The Intel 8051 is a Harvard architecture, single chip microcontroller which was developed by Intel in 1980 for use in embedded systems. The official designation for the 8051 family is MCS 51. Intel’s original versions were popular in the 1980s and early 1990s, but has today largely been superseded by a vast range of faster and/or functionally enhanced 8051-compatible devices manufactured by more than 20 independent manufacturers including Atmel, Infineon Technologies (formerly Siemens AG), Maxim Integrated Products (via its Dallas Semiconductor subsidiary), NXP (formerly Philips Semiconductor), Nuvoton (formerly Winbond), ST Microelectronics, Silicon Laboratories (formerly Cygnal), Texas Instruments and Cypress Semiconductor.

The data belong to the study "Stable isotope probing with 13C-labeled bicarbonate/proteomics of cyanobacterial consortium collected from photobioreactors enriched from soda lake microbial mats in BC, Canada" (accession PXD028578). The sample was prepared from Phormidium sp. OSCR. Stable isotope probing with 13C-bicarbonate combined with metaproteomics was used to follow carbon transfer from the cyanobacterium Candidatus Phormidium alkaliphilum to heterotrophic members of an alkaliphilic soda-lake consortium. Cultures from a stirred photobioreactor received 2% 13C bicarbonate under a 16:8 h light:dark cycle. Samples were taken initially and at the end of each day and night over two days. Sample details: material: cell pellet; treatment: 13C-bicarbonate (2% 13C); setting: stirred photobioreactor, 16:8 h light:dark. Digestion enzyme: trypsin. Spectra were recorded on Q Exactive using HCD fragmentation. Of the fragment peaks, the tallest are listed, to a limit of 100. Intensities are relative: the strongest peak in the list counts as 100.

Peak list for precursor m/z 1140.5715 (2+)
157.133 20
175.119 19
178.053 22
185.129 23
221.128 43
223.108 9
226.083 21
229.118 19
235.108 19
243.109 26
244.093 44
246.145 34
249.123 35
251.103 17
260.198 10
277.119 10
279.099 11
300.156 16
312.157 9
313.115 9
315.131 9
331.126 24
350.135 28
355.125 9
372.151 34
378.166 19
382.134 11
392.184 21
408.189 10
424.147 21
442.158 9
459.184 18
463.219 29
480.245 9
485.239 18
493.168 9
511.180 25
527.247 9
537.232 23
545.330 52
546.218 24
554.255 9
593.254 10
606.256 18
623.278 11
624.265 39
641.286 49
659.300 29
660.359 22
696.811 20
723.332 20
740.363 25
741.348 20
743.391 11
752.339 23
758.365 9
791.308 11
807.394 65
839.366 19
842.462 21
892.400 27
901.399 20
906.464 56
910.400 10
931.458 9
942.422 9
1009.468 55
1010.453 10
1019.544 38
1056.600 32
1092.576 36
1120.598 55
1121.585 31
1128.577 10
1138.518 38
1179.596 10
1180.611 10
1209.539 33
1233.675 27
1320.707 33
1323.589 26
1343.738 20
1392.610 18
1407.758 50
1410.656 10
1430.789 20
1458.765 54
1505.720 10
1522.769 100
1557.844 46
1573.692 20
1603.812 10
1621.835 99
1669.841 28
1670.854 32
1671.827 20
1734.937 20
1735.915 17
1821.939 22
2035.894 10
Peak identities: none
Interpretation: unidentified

8051 based microcontrollers typically include one or two UARTs, two or three timers, 128 or 256 bytes of internal data RAM (16 bytes of which are bit-addressable), up to 128 bytes of I/O, 512 bytes to 64 kB of internal program memory, and sometimes a quantity of extended data RAM (ERAM) located in the external data space.
With the widely used of 8051 microcontrollers, the 8051 MCU decryption technology has made significant development. We can extract code from MCU for our customers(only for lawful research purposes), part of the MCUs which we can do MCU Crack is as follows:
|Series||MCU Code Extraction|
|ATMEL 8051 MCU Attack||AT89C51||AT89C52||AT89S51||AT89S52|